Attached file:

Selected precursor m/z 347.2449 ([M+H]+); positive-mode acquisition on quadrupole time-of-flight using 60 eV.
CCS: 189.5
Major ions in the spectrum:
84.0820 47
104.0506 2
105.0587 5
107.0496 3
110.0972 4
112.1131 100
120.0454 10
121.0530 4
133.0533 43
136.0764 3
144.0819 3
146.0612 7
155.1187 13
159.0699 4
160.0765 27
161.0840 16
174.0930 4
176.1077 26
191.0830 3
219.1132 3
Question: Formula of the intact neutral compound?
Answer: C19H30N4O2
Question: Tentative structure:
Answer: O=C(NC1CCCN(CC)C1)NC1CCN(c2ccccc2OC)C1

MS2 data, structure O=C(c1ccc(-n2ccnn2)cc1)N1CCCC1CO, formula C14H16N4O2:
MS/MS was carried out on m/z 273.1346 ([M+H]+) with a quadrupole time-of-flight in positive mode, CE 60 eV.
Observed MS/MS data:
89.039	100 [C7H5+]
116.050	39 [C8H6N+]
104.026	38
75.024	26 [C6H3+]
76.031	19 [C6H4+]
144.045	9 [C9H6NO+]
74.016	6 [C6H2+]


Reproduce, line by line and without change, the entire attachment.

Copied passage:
Selected precursor m/z 347.2449 ([M+H]+); positive-mode acquisition on quadrupole time-of-flight using 60 eV.
CCS: 189.5
Major ions in the spectrum:
84.0820 47
104.0506 2
105.0587 5
107.0496 3
110.0972 4
112.1131 100
120.0454 10
121.0530 4
133.0533 43
136.0764 3
144.0819 3
146.0612 7
155.1187 13
159.0699 4
160.0765 27
161.0840 16
174.0930 4
176.1077 26
191.0830 3
219.1132 3
Question: Formula of the intact neutral compound?
Answer: C19H30N4O2
Question: Tentative structure:
Answer: O=C(NC1CCCN(CC)C1)NC1CCN(c2ccccc2OC)C1

MS2 data, structure O=C(c1ccc(-n2ccnn2)cc1)N1CCCC1CO, formula C14H16N4O2:
MS/MS was carried out on m/z 273.1346 ([M+H]+) with a quadrupole time-of-flight in positive mode, CE 60 eV.
Observed MS/MS data:
89.039	100 [C7H5+]
116.050	39 [C8H6N+]
104.026	38
75.024	26 [C6H3+]
76.031	19 [C6H4+]
144.045	9 [C9H6NO+]
74.016	6 [C6H2+]